I agree completely, and reading this paper echoes a lot of my own thoughts about not just the C ecosystem but the surrounds of UNIX in which many of us are constructing the building blocks of our even broader distributed systems. A variety of more-constrained runtime environments with various degrees of memory safety exist, most or all of which are to some degree willfully ignorant of, or even actively hostile to, existing operating system primitives and libraries of code written in other languages.

                  One example is of how difficult it is to use something like doors when your language implies and enforces a model of parallelism that precludes direct control of operating system threads. Another is SQLite – how likely is it that a de novo implementation to fit into a language-specific world view will have seen as much real-world use and extensive testing?

                  1. 2

                    It was hard wading through that…. but D looks like a closer fit to addressing all the concerns listed in that doc.

                  1. 3

                    I think this conclusion dubiously supported:

                    The conclusion is the one you probably arrived at too by now: In CSS, we repeat ourselves too much.

                    Repeat ourselves too much for what? What consequences are there of this repetition that make it so bad that we should spend effort on getting rid of it?

                    CSS with this much repetition, this much bloat, is slow.

                    I don’t think the evidence supports this assertion.

                    • Is there evidence that testing all these redundant rules against DOM nodes at runtime is unacceptably expensive? As far as I can tell, no: big complicated websites like BBC News or Tumblr seem to spend about 2 to 4 times as much time computing layout as style, and another 4 or 5 times longer than that on running JS. I don’t think deduplicating CSS declarations would help with this anyway; you still get the same (or larger) set of selectors.
                    • Is there evidence that parsing these redundant declarations takes an unacceptably long time? Doesn’t seem so to me; the time that I see Chrome’s dev tools attribute to CSS parsing seems to be a rounding error on complicated websites.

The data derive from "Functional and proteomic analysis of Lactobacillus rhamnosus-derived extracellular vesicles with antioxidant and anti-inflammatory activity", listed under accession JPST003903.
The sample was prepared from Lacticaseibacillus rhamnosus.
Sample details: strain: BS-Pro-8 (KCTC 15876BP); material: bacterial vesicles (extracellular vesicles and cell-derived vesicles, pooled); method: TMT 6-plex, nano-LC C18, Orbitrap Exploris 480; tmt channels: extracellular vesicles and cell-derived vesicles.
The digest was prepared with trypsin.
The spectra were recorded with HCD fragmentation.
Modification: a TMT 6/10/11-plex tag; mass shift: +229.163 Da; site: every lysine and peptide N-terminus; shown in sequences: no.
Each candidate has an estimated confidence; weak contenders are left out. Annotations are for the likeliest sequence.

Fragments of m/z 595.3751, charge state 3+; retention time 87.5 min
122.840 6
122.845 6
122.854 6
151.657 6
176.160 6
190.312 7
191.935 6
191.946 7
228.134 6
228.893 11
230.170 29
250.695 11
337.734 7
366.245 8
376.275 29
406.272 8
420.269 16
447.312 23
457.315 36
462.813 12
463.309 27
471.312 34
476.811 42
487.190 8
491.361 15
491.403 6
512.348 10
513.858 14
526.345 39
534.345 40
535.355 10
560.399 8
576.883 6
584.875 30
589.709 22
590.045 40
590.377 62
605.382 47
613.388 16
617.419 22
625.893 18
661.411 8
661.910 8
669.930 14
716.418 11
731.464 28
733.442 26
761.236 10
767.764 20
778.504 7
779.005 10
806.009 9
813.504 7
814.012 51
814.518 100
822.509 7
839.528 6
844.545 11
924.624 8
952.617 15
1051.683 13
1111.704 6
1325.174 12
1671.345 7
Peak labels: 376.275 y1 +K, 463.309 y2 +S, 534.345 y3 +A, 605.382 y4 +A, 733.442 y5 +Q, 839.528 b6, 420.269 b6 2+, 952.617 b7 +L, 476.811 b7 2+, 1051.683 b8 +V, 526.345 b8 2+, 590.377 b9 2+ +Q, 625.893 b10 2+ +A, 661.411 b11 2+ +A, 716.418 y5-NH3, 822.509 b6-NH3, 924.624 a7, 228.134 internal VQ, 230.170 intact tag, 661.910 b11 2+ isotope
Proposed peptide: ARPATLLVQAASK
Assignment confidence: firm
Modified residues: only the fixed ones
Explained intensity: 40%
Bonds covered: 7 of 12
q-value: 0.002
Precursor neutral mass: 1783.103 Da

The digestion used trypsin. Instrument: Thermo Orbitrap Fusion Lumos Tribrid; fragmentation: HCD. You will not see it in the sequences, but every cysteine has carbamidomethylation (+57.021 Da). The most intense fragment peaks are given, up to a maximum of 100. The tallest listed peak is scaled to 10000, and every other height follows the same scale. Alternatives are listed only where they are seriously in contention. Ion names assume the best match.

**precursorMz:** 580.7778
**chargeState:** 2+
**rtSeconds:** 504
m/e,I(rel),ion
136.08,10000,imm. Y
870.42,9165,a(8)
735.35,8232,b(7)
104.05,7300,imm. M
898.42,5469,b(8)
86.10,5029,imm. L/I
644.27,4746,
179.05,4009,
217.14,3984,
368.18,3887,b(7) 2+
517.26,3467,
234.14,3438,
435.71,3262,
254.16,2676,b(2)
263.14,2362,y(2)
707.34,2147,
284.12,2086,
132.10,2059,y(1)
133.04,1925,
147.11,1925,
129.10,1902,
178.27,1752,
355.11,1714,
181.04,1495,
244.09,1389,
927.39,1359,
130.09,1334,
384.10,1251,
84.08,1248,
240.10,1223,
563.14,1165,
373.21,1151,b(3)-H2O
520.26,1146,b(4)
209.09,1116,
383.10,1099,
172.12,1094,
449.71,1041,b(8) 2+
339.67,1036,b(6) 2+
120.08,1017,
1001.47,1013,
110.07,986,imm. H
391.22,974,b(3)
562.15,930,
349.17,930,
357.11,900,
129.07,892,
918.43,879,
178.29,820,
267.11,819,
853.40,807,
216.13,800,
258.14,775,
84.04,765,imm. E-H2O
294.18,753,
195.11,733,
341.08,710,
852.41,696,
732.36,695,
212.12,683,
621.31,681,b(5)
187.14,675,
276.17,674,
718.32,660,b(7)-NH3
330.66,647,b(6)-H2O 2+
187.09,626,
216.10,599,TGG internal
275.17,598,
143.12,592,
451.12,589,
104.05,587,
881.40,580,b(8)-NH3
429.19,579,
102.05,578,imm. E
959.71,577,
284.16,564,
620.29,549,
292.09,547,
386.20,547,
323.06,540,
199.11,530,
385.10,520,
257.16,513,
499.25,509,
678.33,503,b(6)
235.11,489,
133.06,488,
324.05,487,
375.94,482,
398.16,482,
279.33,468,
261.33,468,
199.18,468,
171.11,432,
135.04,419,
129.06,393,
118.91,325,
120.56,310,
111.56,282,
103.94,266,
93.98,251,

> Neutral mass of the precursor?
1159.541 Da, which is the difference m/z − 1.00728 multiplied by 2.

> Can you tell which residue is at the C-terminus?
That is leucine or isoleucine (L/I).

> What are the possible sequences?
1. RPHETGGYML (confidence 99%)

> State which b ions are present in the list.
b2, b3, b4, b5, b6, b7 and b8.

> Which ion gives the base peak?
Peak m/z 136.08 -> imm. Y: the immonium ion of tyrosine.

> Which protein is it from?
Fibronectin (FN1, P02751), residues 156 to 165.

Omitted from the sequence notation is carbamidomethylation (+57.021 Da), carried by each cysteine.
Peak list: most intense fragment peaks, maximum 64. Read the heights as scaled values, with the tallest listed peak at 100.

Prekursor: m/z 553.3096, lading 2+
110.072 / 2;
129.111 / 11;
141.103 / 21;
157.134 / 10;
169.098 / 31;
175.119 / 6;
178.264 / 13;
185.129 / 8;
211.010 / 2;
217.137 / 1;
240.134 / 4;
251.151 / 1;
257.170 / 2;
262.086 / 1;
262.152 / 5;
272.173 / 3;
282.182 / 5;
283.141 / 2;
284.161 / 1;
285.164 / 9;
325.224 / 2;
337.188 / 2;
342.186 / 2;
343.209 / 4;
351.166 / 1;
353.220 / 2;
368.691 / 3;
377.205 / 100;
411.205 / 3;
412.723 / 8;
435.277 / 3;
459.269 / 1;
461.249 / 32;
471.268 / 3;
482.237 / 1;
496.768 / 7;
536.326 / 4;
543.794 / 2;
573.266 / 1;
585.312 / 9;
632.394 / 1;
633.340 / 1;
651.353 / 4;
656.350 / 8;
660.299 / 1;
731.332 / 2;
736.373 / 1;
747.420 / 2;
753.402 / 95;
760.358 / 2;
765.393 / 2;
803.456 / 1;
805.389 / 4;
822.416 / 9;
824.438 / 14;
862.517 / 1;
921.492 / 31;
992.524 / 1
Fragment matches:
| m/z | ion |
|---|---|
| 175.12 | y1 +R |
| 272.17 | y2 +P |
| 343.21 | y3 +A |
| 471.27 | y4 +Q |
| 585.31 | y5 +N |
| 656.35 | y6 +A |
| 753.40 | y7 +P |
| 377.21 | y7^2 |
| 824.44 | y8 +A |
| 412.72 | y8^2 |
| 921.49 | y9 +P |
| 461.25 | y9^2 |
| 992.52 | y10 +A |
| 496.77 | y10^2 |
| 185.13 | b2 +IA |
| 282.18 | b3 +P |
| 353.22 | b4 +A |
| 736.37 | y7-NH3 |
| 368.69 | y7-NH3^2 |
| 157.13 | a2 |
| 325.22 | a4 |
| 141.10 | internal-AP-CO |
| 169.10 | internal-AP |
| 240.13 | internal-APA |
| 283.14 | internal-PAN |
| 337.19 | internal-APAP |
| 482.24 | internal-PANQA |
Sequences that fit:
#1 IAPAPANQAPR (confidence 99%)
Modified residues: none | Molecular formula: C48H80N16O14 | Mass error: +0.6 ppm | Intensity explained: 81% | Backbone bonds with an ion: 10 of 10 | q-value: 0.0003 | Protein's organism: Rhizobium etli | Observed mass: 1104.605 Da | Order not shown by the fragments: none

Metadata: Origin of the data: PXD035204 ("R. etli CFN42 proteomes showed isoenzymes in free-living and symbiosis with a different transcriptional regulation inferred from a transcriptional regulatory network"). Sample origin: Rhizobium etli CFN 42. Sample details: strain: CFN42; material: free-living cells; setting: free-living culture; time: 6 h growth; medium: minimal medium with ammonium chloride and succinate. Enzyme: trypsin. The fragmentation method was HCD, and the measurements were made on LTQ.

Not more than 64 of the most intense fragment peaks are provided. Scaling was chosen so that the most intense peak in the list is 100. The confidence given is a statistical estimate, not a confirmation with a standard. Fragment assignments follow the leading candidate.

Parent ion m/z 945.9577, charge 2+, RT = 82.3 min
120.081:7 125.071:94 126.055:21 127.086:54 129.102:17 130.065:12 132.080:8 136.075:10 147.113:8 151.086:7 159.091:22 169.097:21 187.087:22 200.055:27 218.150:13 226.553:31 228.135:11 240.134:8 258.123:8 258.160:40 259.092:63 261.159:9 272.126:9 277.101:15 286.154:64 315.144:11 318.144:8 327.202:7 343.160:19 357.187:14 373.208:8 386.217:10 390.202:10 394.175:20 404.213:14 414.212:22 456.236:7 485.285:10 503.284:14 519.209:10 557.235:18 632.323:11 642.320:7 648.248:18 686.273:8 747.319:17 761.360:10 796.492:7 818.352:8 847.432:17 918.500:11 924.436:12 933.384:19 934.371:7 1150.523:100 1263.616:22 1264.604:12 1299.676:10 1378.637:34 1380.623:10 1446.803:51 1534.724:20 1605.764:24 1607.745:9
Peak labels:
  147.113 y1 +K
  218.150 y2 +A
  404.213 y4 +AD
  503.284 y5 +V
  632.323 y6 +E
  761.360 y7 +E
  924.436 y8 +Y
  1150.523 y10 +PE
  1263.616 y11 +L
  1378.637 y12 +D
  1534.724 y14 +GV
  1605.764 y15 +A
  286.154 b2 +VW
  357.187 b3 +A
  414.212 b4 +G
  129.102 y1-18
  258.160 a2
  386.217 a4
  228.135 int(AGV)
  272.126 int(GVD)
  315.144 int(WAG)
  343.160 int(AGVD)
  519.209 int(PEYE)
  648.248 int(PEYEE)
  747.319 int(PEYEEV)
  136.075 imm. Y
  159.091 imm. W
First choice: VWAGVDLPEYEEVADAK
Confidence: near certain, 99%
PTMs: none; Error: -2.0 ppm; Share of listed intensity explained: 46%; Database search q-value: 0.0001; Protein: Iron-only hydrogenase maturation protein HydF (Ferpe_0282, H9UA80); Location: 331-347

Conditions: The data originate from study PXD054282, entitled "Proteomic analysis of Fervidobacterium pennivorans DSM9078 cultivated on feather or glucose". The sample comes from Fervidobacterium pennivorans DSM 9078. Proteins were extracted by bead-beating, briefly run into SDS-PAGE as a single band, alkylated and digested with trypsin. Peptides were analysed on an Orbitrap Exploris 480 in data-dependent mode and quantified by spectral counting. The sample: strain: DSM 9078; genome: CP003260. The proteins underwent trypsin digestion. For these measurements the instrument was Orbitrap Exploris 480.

• Is there evidence that transmitting these redundant declarations over the wire burns unacceptably much bandwidth? I’m not very convinced; redundant text gzips very easily. Right now, the people worrying loudly about page weight are mostly talking about the sizes of images which completely dunk on CSS by a factor of dozens.

                    I don’t think there’s evidence here to support the notion that doing things to your source code that will make it more confusing, such as deduplicating declarations in it that are only identical by coincidence¹, is going to net you an appreciable performance gain on any metric you care about. At the very least you have the Amdahl’s Law problem: if you try to optimise a part of a process that only takes a tiny proportion of the total time you’re spending, then even if you optimise it so that it’s infinitely faster, you will still at best have removed only the entirety of the tiny proportion of your runtime that it accounted for in the first place.

                    (¹):

                    Q: Does it still make sense from a maintenance perspective to avoid repetition when declarations are only coincidentally the same? A: Yes, …

                    1. 4

                      Solid agree. My understanding is that CSS (unlike a lot of HTML/JS/etc) was specifically designed to allow efficient implementation. Which isn’t an argument to be wasteful, but you have to try really hard to make it a problem. Unlike certain other web techs which spontaneously turn into performance sinkholes unless you maintain constant vigil.